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Letters to the editor >

Registered civil partnerships: the Bishops turn wine into water

Sir, - After Some Issues in Human Sexuality and the Windsor report, there is consistency in the House of Bishops' preparing a draft proposal statement on civil partnerships ( News, 3 June). But the logic is depressing and relentless.

A civil partnership is not a marriage, but, like a marriage, it is cause for congratulation. Family and friends gather in support, and, after planning and preparation, two people enter a new state of life together. But, instead of the wine of celebration, the Church proposes to offer the water of discipline.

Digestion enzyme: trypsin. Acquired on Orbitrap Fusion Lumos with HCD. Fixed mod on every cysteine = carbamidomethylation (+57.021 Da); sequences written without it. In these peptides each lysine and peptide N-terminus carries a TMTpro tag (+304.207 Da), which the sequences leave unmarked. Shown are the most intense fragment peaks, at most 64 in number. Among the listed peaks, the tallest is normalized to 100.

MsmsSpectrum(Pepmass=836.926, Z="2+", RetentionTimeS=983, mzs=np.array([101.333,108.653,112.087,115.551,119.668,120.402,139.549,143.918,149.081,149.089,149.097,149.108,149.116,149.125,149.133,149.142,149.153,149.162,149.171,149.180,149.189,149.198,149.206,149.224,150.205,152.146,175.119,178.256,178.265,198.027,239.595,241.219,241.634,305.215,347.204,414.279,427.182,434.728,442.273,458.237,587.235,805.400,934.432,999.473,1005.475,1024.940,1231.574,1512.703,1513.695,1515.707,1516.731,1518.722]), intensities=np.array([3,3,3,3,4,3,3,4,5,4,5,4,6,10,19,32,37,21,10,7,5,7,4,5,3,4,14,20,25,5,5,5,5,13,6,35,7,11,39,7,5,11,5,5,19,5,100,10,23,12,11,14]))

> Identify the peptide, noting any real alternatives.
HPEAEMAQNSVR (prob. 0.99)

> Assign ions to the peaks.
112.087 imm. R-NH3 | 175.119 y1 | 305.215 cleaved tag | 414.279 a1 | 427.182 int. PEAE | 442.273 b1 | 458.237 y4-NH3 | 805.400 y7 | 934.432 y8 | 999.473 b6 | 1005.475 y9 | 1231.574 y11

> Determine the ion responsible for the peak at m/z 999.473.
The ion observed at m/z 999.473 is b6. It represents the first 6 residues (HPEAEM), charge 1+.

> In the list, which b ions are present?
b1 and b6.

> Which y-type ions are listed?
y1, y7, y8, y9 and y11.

My heart sinks at the thought of the stiff and embarrassing atmosphere that will pervade the episcopal interview. It will be as if the quality, longevity and uniqueness of the same-sex relationship, all its beauty and passion, were as nothing, and the detail of sexual activity will be everything. Were marriage preparation conducted with such an imbalance, the interviewer would be thought unhealthily obsessed.

If I were a diocesan bishop, I should be more concerned to know why my lesbian and gay clergy didn't avail themselves of the Civil Partnerships Act. Without the dignity, recognition and protection the legislation accords to same-sex relationships, partners leave each other dangerously exposed to being set aside in matters of financial security and life-and-death decisions, and an opportunity for a role model of fidelity is missed.

 "Allowed to register"? We should be positively encouraged.
DAVID ROGERS
St Leonard's Vicarage, Beoley, Redditch B98 9AR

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